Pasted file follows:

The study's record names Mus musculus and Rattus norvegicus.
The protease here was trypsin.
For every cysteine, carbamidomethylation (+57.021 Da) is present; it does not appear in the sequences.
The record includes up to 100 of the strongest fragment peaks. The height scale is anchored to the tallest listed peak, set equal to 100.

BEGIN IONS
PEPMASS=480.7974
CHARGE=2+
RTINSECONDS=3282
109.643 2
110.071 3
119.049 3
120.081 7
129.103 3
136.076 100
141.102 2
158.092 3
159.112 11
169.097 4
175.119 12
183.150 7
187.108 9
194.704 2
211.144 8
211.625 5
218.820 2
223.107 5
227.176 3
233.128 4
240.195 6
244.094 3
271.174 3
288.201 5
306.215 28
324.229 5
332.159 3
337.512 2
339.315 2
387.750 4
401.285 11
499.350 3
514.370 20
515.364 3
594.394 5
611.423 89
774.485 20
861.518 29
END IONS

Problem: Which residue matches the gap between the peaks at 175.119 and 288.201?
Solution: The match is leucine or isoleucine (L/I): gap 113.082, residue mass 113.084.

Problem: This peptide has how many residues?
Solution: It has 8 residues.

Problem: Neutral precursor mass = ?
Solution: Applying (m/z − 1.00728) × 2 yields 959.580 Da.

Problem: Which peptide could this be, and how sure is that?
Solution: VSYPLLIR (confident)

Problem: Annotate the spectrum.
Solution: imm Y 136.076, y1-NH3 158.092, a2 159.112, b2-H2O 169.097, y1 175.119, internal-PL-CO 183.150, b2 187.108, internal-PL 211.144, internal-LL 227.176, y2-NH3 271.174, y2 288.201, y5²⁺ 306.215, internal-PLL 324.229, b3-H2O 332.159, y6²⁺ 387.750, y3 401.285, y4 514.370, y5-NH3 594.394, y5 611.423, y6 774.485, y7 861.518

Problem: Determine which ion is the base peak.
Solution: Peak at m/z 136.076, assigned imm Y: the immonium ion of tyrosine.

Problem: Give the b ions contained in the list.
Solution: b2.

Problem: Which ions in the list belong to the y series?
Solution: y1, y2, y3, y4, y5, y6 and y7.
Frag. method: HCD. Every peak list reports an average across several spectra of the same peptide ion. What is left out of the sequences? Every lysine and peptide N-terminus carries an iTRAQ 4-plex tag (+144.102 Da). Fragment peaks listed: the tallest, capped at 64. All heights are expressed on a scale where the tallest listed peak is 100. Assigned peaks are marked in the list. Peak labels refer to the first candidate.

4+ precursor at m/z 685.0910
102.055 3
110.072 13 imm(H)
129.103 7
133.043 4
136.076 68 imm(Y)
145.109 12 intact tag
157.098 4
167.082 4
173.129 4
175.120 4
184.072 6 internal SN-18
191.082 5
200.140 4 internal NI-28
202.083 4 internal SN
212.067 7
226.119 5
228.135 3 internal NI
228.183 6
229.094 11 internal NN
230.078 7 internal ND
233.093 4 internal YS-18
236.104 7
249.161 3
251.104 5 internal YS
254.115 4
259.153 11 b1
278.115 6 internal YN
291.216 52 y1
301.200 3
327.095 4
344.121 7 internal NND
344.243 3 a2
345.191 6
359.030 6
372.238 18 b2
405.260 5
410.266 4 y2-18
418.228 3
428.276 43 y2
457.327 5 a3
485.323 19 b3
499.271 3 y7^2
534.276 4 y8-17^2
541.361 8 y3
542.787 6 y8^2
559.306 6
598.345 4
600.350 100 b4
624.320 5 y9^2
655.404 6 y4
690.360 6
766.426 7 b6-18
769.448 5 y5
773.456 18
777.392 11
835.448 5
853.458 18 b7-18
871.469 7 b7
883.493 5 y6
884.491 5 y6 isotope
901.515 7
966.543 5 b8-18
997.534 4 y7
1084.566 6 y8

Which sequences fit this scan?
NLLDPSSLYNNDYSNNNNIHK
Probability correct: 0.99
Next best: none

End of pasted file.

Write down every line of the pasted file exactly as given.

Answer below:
The study's record names Mus musculus and Rattus norvegicus.
The protease here was trypsin.
For every cysteine, carbamidomethylation (+57.021 Da) is present; it does not appear in the sequences.
The record includes up to 100 of the strongest fragment peaks. The height scale is anchored to the tallest listed peak, set equal to 100.

BEGIN IONS
PEPMASS=480.7974
CHARGE=2+
RTINSECONDS=3282
109.643 2
110.071 3
119.049 3
120.081 7
129.103 3
136.076 100
141.102 2
158.092 3
159.112 11
169.097 4
175.119 12
183.150 7
187.108 9
194.704 2
211.144 8
211.625 5
218.820 2
223.107 5
227.176 3
233.128 4
240.195 6
244.094 3
271.174 3
288.201 5
306.215 28
324.229 5
332.159 3
337.512 2
339.315 2
387.750 4
401.285 11
499.350 3
514.370 20
515.364 3
594.394 5
611.423 89
774.485 20
861.518 29
END IONS

Problem: Which residue matches the gap between the peaks at 175.119 and 288.201?
Solution: The match is leucine or isoleucine (L/I): gap 113.082, residue mass 113.084.

Problem: This peptide has how many residues?
Solution: It has 8 residues.

Problem: Neutral precursor mass = ?
Solution: Applying (m/z − 1.00728) × 2 yields 959.580 Da.

Problem: Which peptide could this be, and how sure is that?
Solution: VSYPLLIR (confident)

Problem: Annotate the spectrum.
Solution: imm Y 136.076, y1-NH3 158.092, a2 159.112, b2-H2O 169.097, y1 175.119, internal-PL-CO 183.150, b2 187.108, internal-PL 211.144, internal-LL 227.176, y2-NH3 271.174, y2 288.201, y5²⁺ 306.215, internal-PLL 324.229, b3-H2O 332.159, y6²⁺ 387.750, y3 401.285, y4 514.370, y5-NH3 594.394, y5 611.423, y6 774.485, y7 861.518

Problem: Determine which ion is the base peak.
Solution: Peak at m/z 136.076, assigned imm Y: the immonium ion of tyrosine.

Problem: Give the b ions contained in the list.
Solution: b2.

Problem: Which ions in the list belong to the y series?
Solution: y1, y2, y3, y4, y5, y6 and y7.
Frag. method: HCD. Every peak list reports an average across several spectra of the same peptide ion. What is left out of the sequences? Every lysine and peptide N-terminus carries an iTRAQ 4-plex tag (+144.102 Da). Fragment peaks listed: the tallest, capped at 64. All heights are expressed on a scale where the tallest listed peak is 100. Assigned peaks are marked in the list. Peak labels refer to the first candidate.

4+ precursor at m/z 685.0910
102.055 3
110.072 13 imm(H)
129.103 7
133.043 4
136.076 68 imm(Y)
145.109 12 intact tag
157.098 4
167.082 4
173.129 4
175.120 4
184.072 6 internal SN-18
191.082 5
200.140 4 internal NI-28
202.083 4 internal SN
212.067 7
226.119 5
228.135 3 internal NI
228.183 6
229.094 11 internal NN
230.078 7 internal ND
233.093 4 internal YS-18
236.104 7
249.161 3
251.104 5 internal YS
254.115 4
259.153 11 b1
278.115 6 internal YN
291.216 52 y1
301.200 3
327.095 4
344.121 7 internal NND
344.243 3 a2
345.191 6
359.030 6
372.238 18 b2
405.260 5
410.266 4 y2-18
418.228 3
428.276 43 y2
457.327 5 a3
485.323 19 b3
499.271 3 y7^2
534.276 4 y8-17^2
541.361 8 y3
542.787 6 y8^2
559.306 6
598.345 4
600.350 100 b4
624.320 5 y9^2
655.404 6 y4
690.360 6
766.426 7 b6-18
769.448 5 y5
773.456 18
777.392 11
835.448 5
853.458 18 b7-18
871.469 7 b7
883.493 5 y6
884.491 5 y6 isotope
901.515 7
966.543 5 b8-18
997.534 4 y7
1084.566 6 y8

Which sequences fit this scan?
NLLDPSSLYNNDYSNNNNIHK
Probability correct: 0.99
Next best: none